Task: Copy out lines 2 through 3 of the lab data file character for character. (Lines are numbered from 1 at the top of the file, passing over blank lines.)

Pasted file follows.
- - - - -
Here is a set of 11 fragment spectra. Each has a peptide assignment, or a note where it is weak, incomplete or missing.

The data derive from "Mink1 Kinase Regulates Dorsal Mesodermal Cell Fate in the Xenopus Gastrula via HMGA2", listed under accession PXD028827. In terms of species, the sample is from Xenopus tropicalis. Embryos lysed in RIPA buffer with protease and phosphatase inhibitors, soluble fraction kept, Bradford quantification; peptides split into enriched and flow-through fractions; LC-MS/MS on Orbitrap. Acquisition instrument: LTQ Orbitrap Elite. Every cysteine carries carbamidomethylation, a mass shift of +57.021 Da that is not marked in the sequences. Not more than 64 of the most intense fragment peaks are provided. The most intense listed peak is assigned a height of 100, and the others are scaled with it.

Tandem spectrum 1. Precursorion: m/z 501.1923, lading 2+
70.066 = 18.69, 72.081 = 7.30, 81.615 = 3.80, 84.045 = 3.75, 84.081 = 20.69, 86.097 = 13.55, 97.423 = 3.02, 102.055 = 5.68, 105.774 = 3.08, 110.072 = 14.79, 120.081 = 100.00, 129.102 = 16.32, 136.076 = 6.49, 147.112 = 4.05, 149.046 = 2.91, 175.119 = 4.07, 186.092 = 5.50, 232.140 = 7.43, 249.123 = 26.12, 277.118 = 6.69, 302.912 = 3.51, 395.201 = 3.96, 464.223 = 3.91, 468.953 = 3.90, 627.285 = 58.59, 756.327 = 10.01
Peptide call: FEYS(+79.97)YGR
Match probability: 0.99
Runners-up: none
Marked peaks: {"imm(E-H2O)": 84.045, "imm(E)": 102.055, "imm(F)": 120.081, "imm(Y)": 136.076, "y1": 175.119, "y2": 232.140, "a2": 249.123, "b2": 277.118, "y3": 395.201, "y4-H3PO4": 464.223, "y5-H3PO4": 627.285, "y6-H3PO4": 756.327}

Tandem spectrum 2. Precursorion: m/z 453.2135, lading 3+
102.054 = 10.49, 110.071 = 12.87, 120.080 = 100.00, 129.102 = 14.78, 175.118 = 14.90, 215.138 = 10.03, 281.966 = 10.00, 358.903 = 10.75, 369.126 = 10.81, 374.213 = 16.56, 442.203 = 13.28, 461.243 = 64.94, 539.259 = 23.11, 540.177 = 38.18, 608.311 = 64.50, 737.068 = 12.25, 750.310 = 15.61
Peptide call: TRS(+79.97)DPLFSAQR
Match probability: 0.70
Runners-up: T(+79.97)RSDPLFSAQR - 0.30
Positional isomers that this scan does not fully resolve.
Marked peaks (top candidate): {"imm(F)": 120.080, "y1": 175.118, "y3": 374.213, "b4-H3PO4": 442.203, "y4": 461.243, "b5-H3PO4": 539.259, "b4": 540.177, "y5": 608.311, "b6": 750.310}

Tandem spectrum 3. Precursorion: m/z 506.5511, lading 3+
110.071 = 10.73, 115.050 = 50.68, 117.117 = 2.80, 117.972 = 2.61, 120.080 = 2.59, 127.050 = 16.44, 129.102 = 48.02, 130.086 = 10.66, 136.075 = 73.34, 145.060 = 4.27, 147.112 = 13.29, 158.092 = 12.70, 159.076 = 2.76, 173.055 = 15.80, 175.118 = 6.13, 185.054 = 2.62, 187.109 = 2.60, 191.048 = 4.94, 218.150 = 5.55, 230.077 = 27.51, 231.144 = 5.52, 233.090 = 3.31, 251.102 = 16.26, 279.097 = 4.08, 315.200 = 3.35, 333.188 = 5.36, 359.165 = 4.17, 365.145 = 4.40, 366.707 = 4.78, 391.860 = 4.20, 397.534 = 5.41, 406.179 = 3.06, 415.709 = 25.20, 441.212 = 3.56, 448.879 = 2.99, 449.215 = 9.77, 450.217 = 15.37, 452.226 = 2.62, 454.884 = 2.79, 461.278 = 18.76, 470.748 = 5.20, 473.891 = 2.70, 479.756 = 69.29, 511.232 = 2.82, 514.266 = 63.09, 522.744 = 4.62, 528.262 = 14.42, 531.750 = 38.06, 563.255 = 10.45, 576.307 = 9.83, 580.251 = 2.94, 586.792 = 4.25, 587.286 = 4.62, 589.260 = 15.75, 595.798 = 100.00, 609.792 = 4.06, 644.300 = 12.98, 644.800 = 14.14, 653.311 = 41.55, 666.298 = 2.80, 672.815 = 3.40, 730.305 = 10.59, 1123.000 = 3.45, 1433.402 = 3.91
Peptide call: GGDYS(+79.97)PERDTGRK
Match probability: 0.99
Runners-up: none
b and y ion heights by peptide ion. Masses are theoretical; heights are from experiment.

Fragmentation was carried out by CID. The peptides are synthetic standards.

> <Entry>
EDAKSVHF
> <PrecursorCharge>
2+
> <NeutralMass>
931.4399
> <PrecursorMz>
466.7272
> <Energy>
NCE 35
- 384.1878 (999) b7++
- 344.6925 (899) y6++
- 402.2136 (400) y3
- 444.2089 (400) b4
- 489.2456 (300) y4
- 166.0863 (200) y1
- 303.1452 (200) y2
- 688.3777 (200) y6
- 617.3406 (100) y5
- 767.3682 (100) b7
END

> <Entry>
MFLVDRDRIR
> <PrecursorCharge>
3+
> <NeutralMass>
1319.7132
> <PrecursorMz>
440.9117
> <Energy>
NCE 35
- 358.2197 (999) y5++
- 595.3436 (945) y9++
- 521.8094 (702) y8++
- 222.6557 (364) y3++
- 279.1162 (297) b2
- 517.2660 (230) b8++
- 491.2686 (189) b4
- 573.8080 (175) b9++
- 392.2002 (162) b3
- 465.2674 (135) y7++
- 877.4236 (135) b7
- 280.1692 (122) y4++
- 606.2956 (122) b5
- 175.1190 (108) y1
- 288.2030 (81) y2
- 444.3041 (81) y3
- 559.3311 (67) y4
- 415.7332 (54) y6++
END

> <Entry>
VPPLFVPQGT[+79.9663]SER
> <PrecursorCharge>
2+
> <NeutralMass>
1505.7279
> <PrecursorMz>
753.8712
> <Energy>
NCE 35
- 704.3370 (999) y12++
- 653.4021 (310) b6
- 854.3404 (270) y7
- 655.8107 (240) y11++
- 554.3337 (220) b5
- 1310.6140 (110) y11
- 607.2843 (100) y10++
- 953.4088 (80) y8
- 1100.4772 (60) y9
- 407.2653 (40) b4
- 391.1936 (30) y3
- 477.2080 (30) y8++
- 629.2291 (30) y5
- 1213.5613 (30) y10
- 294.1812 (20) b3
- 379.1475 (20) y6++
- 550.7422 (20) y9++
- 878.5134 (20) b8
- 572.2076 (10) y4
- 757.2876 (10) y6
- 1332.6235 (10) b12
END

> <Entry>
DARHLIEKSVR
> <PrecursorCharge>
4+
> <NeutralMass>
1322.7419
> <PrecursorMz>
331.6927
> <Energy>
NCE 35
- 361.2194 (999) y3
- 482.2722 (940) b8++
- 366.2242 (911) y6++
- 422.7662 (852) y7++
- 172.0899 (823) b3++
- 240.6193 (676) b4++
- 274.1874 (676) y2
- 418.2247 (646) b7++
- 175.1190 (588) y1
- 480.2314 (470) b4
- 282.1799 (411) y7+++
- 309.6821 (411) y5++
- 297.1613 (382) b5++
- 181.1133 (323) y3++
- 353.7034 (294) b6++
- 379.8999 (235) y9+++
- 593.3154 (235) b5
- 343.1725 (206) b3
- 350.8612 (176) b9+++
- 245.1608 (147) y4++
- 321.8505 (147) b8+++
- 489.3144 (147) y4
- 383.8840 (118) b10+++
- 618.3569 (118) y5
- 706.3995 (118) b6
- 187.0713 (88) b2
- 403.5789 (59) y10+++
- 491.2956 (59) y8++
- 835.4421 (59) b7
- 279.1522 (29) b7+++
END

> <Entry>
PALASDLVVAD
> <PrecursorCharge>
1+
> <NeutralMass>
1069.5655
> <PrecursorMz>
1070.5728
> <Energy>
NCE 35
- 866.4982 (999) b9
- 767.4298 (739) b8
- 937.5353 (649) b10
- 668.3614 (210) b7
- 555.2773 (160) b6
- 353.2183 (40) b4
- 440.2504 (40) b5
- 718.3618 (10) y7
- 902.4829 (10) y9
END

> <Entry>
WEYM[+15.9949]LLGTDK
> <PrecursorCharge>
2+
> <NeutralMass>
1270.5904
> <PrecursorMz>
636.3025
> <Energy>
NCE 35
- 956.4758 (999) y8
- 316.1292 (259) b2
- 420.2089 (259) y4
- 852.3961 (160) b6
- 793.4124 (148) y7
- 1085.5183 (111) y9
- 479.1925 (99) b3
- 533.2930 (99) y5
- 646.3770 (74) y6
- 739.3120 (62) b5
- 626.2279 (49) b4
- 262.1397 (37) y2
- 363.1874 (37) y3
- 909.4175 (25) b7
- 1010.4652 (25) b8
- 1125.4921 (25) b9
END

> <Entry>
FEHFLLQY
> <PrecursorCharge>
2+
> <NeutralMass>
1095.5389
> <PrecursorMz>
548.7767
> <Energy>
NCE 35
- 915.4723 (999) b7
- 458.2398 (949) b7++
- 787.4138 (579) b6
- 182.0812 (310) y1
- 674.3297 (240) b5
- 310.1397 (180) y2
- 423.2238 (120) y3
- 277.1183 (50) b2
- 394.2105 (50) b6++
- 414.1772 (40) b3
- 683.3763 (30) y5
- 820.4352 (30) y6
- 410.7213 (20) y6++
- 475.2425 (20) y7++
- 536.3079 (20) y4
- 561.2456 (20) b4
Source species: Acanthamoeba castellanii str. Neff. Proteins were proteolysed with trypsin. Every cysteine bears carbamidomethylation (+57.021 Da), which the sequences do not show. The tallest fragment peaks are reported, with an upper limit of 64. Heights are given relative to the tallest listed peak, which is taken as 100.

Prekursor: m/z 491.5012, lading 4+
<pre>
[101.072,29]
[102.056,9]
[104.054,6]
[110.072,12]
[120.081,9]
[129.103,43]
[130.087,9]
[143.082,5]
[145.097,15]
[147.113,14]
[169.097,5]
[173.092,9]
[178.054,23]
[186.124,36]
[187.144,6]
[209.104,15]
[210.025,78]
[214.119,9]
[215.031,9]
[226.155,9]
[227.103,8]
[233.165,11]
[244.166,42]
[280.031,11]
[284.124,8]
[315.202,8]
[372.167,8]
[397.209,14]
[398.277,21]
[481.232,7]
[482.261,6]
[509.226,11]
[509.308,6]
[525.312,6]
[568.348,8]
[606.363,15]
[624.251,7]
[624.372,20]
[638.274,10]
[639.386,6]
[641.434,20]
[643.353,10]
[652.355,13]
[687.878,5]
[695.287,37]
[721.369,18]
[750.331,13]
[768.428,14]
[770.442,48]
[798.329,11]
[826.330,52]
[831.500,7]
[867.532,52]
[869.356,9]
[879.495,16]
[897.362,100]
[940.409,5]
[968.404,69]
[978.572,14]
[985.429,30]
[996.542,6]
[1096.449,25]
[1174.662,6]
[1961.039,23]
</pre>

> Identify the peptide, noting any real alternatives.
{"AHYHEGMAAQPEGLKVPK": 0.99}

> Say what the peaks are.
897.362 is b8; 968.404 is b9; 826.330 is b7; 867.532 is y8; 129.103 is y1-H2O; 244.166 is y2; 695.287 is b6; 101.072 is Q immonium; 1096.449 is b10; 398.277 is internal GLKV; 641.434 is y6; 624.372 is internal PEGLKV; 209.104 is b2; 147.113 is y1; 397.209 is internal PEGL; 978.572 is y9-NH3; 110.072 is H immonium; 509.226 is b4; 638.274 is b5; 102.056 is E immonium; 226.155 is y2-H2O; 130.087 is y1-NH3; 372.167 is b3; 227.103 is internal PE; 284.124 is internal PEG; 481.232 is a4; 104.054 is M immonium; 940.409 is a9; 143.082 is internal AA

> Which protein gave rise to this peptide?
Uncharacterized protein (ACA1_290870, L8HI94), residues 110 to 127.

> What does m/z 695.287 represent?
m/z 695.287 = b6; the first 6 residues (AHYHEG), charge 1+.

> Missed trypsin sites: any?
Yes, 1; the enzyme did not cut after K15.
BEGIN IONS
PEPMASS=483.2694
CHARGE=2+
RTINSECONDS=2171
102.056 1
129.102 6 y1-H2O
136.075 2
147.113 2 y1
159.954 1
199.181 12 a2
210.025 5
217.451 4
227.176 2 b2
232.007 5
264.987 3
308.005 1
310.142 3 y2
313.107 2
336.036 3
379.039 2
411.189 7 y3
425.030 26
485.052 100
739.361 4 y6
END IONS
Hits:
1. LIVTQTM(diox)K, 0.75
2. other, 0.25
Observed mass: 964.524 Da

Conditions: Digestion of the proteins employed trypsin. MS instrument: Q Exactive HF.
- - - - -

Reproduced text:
The data derive from "Mink1 Kinase Regulates Dorsal Mesodermal Cell Fate in the Xenopus Gastrula via HMGA2", listed under accession PXD028827. In terms of species, the sample is from Xenopus tropicalis. Embryos lysed in RIPA buffer with protease and phosphatase inhibitors, soluble fraction kept, Bradford quantification; peptides split into enriched and flow-through fractions; LC-MS/MS on Orbitrap. Acquisition instrument: LTQ Orbitrap Elite. Every cysteine carries carbamidomethylation, a mass shift of +57.021 Da that is not marked in the sequences. Not more than 64 of the most intense fragment peaks are provided. The most intense listed peak is assigned a height of 100, and the others are scaled with it.

Tandem spectrum 1. Precursorion: m/z 501.1923, lading 2+